What Duterte meant when he said companies could buy vaccines ‘at will’
MANILA, Philippines — President Rodrigo Duterte’s order to allow the private sector to import COVID-19 vaccines “at will” is meant to fast-track the purchase of vaccines to avoid the impression that the government is controlling the procurement, according to Secretary Carlito Galvez Jr., who is in charge of the country’s vaccine supply.
Citing the government’s limited supply of vaccines, Duterte directed Galvez on Monday to sign “any and all documents that would allow the private sector to import at will.”
“No matter the price or how many they want to import, that is fine with me,” Duterte said in a televised public address on Monday night, where he also warned unscrupulous people who would import fake vaccines.
The newly signed COVID-19 Vaccination Program Act of 2021 allows private entities to procure vaccines only in cooperation with the Department of Health and the National Task Force Against COVID-19 through a multiparty agreement.
Even with the president’s pronouncement, the requirement for the signing of a tripartite agreement for private sector procurement stays because the vaccines are only for emergency use and it is the government that would pay indemnity in case of adverse effects, according to presidential spokesperson Harry Roque.
Galvez said the president’s order was to fast-track the process for private sector importation of vaccines.
“His directive was there should be no delay so that at least there would be no perception that we are controlling the procurement,” he said in a press briefing on Tuesday.
The process has been slow in the past, he said, because the implementation rules for the COVID-19 Vaccination Program Act were not yet available.
The process is expected to move faster now that the rules have been handed down, he said.
He also said the COVID-19 vaccines would also be exempt from taxes and duties so these would clear customs easily.
Roque said the president’s statement was similar to the provision of the law, but echoed Galvez that Duterte wants the process hastened.
Roque also said private entities would not need to belong to a federation or organization to be able to procure vaccines. The government would sign a tripartite agreement with those who want to buy vaccines, he said.
It would also not require the businesses to donate vaccines to the government, although it is encouraged, he said.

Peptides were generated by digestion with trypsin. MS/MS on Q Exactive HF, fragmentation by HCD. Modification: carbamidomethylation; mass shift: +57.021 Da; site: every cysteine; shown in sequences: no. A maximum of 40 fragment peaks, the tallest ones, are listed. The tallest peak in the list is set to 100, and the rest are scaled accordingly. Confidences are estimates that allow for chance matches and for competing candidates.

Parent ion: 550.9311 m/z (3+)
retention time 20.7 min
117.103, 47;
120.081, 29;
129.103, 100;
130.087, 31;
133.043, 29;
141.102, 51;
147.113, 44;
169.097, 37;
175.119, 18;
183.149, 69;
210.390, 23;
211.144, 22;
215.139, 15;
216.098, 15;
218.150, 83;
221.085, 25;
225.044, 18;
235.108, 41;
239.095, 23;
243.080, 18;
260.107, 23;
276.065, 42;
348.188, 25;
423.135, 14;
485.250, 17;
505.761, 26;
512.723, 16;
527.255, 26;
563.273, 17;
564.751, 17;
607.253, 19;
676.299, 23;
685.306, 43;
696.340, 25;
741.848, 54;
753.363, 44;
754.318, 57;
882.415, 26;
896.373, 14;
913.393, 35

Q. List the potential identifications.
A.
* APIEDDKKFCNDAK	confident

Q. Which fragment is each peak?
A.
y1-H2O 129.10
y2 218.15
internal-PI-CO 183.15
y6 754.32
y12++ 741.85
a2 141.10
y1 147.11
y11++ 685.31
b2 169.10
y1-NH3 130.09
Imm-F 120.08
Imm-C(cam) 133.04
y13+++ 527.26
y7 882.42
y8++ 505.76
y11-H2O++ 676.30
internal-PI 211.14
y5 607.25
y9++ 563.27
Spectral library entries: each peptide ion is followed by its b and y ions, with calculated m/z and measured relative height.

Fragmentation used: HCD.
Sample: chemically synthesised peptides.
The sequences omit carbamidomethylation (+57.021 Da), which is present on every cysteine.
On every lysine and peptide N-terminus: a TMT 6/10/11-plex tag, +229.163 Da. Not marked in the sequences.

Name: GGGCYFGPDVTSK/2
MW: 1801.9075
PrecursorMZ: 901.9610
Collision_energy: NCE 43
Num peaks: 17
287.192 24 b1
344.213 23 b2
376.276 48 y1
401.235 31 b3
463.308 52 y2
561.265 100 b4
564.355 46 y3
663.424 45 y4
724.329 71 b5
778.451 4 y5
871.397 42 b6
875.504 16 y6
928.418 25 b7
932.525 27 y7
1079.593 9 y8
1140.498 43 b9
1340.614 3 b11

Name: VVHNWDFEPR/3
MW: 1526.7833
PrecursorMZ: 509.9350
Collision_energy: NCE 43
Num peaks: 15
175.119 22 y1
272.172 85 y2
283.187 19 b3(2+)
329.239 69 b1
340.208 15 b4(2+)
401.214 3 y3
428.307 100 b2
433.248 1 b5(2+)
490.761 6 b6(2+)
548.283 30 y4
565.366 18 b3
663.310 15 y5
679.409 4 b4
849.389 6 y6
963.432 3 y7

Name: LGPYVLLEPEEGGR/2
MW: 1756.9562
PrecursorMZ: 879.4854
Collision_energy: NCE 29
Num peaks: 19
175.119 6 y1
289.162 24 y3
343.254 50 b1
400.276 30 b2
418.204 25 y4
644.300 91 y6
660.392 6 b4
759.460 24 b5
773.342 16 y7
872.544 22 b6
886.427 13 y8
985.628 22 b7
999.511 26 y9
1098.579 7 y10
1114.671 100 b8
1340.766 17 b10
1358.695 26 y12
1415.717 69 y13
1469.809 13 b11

It was only AstraZeneca that requires private entities to donate vaccines to the national government, he noted.
‘Stretch your patience a bit’
Duterte issued the directive to facilitate private sector procurement as he expressed frustration over the difficulty of securing COVID-19 vaccines for the country and asked the public to “stretch your patience and understanding a bit.”
“We are doing our best. We are not a vaccine producing country. We don’t have expertise, we don’t have knowledge, medical scientific knowledge. So we are waiting,” he said.
“I want to cry in front of you but my tears have been used up,” he added.
The Philippines, Duterte said, has been able to access only a limited supply of vaccines because the shots have been “shanghaied” by other countries that want these for themselves.
“There’s a ruckus going on and the fight for [vaccine] possession is [going on]. It’s a very serious one,” he said.
Galvez said there was “tension” in the global vaccine supply because the different countries were escalating their immunization drives and prohibiting the importation of the vaccines or their raw materials.
“This is our problem and we are having a severe, acute shortage of our global supply,” he said.
This would affect the Philippines’ vaccination plans for the first and second quarter of the year, he said.
“This would really have an impact but we are trying our best, we are using our diplomatic relations with the different countries,” he said.
Among the supplies that would be delayed are the 979,200 doses of the AstraZeneca vaccine from the global procurement pool COVAX that were initially expected in March.
These are now expected to arrive in April, Galvez said.
The World Health Organization (WHO) is prioritizing the countries that need the vaccines the most, he said.
As for concerns that this delay could affect the administration of the second dose of AstraZeneca vaccines for the country’s health workers, he said the WHO and COVAX have committed to deliver AstraZeneca shots in April.
Moreover, 2.6 million AstraZeneca doses procured by the private sector are arriving in May and it would donate half of these to the government, he said.
The businesses were also “more than willing to spare half of that for the second dose” as a contingency, just in case these would be needed, he added.
Galvez also said Russia’s Gamaleya Research Institute of Epidemiology and Microbiology had committed only 100,000 doses of the Sputnik V vaccine, even though the Philippines had ordered 3 million.
Philippine foreign affairs officials would talk with Russian officials to request that Russia accommodate the order for 3 million doses, he said.
Galvez said there could be a “slight delay” in the delivery of the country’s order for Novavax vaccines, which were expected in the third or fourth quarter, but added that the Serum Institute of India was committed to deliver these on time.
He also said the president wanted funding for efforts to give the Philippines the capability to produce its own vaccines.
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